Indeed, I’ve found a dataset, which currently has 45763 rows, each specifying an individual journal. The dataset is in the CSV format, which makes extremely easy to work with in R thanks to `read.csv`. So with the help of RCurl, I imported the dataset into workspace, and after cleaning up wanted to upload it to the graph database. My initial idea was to use `getUrl` and Co. to submit SPARQL update-queries to the endpoints as described in RDF4J server REST API, but soon I found myself writing my own little helper functions to make use of the different features of the API and an idea dawned on me.

A Google search later, I found two R packages doing RDF-related stuff: RDF and rrdf. None of them seemed to have the full RDF4J API functionality implemented, so I said to myself: why not put the little helper functions that I am already writing in a tiny little R package, which will abstract the RDF4J functionality for the user and make it really easy for the R programmer to work with their RDF4J-compliant RDF store. Here's the list of those types of stores:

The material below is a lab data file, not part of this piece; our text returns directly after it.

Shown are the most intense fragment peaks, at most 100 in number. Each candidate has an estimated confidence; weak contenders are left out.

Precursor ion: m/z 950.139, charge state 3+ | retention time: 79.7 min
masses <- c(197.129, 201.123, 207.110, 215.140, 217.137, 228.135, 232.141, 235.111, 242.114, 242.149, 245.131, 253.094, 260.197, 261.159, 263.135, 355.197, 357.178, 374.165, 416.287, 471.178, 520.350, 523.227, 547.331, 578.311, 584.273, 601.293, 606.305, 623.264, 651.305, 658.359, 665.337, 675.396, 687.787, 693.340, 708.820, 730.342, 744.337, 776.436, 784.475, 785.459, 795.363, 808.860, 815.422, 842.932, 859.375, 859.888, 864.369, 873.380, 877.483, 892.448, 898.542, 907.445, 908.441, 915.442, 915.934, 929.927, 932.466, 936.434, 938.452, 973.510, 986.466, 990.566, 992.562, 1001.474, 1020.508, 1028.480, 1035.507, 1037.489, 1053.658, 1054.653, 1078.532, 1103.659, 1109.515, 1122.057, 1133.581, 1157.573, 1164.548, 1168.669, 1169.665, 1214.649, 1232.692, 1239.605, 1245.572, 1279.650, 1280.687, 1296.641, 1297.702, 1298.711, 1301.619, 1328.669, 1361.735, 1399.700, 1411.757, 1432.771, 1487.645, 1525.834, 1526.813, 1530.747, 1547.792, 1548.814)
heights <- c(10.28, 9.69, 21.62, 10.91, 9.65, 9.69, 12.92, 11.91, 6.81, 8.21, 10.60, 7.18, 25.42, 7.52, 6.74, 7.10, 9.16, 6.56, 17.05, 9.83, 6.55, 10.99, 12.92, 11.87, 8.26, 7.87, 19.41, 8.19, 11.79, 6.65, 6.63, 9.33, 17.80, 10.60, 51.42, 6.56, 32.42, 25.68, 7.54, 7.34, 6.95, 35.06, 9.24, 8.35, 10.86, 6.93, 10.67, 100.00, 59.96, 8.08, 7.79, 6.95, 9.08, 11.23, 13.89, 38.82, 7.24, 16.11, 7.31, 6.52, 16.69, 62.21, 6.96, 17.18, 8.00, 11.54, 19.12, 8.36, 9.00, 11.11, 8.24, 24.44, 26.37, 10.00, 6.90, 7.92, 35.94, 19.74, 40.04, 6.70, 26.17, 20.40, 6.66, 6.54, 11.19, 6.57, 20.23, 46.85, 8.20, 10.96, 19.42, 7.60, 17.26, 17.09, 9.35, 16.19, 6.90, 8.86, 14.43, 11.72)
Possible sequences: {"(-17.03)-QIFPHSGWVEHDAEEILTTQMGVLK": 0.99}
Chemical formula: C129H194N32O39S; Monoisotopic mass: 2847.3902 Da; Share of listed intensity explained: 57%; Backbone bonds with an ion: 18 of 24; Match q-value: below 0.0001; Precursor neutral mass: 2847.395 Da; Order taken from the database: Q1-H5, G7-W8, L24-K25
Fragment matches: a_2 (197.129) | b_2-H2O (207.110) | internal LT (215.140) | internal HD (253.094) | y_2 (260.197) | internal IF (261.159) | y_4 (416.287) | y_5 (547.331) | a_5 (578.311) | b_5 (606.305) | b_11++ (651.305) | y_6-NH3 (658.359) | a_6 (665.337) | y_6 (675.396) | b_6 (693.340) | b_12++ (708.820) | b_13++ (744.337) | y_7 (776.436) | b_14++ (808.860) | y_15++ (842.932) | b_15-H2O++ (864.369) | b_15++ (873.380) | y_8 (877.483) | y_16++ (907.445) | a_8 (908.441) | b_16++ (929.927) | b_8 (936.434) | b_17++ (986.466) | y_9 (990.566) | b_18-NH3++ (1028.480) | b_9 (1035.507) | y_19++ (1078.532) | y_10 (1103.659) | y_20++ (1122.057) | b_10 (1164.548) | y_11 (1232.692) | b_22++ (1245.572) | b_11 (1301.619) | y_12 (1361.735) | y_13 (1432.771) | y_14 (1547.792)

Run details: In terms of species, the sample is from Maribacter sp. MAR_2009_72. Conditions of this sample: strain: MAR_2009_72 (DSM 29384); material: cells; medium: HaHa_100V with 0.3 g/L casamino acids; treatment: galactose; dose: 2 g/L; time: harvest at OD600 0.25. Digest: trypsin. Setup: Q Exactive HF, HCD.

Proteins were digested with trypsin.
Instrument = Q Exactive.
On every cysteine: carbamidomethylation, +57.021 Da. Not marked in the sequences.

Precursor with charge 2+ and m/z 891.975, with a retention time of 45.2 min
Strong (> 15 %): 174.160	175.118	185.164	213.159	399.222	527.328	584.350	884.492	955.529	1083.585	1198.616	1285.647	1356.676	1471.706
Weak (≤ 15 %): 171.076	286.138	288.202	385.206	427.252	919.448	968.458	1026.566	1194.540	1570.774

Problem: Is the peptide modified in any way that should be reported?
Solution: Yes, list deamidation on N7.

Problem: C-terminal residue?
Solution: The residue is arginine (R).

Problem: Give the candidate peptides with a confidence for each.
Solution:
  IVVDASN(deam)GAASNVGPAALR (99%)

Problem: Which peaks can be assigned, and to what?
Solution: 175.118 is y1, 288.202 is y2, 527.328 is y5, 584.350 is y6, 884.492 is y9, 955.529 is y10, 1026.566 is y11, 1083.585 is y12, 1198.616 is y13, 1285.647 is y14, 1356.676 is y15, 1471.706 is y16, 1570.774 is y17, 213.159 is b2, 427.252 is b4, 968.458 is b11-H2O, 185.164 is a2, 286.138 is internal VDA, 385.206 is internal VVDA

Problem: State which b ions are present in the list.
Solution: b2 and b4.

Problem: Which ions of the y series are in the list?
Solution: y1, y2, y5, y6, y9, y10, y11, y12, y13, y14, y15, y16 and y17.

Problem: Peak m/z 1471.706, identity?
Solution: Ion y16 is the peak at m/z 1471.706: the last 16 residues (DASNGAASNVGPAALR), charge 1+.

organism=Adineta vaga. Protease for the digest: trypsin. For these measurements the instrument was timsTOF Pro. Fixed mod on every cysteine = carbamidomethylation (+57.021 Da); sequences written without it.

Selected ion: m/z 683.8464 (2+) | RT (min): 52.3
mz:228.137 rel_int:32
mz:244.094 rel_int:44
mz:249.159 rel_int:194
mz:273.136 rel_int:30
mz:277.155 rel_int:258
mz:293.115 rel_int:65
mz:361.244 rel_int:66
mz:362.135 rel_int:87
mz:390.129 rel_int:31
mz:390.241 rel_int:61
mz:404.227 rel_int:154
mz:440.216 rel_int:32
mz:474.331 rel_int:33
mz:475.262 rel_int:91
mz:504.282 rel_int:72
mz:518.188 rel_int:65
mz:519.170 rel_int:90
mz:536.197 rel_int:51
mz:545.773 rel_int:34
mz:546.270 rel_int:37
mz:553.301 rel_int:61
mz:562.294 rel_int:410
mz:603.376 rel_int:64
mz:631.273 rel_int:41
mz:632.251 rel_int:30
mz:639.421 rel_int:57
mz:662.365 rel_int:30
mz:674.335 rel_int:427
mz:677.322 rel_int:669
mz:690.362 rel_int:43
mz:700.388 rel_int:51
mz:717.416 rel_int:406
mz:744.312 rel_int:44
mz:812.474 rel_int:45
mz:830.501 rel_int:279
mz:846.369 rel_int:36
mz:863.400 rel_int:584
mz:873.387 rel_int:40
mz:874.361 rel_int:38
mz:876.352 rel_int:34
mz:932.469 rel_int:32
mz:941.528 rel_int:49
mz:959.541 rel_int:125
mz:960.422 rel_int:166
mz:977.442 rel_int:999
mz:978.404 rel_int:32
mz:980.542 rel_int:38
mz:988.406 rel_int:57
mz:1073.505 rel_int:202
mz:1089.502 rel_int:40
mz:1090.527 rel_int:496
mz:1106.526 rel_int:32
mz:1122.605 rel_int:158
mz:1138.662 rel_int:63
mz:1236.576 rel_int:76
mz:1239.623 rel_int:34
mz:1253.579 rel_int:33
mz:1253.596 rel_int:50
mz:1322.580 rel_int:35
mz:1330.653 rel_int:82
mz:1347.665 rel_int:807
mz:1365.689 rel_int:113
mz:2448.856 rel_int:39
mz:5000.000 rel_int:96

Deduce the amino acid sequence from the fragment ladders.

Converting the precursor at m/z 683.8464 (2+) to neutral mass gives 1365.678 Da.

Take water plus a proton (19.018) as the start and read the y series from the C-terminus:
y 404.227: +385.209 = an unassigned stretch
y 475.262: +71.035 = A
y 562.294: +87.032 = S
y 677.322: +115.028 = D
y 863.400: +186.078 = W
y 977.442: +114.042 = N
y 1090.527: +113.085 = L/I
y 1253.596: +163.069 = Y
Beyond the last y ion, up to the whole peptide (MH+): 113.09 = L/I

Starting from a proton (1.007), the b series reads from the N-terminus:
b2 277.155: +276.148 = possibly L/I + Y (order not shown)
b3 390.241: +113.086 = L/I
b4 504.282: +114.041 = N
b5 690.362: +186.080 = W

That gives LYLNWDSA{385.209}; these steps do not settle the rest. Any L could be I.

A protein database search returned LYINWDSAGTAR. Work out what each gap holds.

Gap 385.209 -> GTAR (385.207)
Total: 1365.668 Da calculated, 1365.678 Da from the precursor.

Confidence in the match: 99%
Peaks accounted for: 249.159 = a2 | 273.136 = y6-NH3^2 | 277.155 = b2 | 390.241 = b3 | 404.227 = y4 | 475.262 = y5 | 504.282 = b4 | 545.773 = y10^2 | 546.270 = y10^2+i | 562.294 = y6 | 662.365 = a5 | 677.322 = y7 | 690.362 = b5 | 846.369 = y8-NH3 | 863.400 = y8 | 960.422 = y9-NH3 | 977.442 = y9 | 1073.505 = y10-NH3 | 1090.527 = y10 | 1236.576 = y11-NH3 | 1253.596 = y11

I discussed this idea with somebody from R community and he seems it is a good idea to do the package, so in coming weeks I will be spending part of my developing it.

Note: In the Turtle above, I have used literals for persons. This is probably not a good idea and `foaf:Agent` might more appropriate.

Latest Developments as of 2016-06-29

I haven’t updated my blog since January 25th, wow! Memo to self: update your blog more often!

A lot of time has passed and a lot of things have happened, which are impossible to cover fully. For example, BIG4 had its second workshop in Havraniky, the Czech Republic, apparently now called Czechia.

The following pictures should sum up the trip pretty well.

Here, I am pictured examining a small insect---probably a Coleopteran---under a microscope in the field station in Havraniky. This work was fun but very time-consuming. I learned to appreciate the expertise that professional taxonomists have. I really thank Emanuel from BIG4 for teaching me about Coleoptera identification and Prof. Ximo Mengual for teaching me about Diptera recognition. Unfortunately, I didn't have time to learn Lepidoptera or Hymenoptera.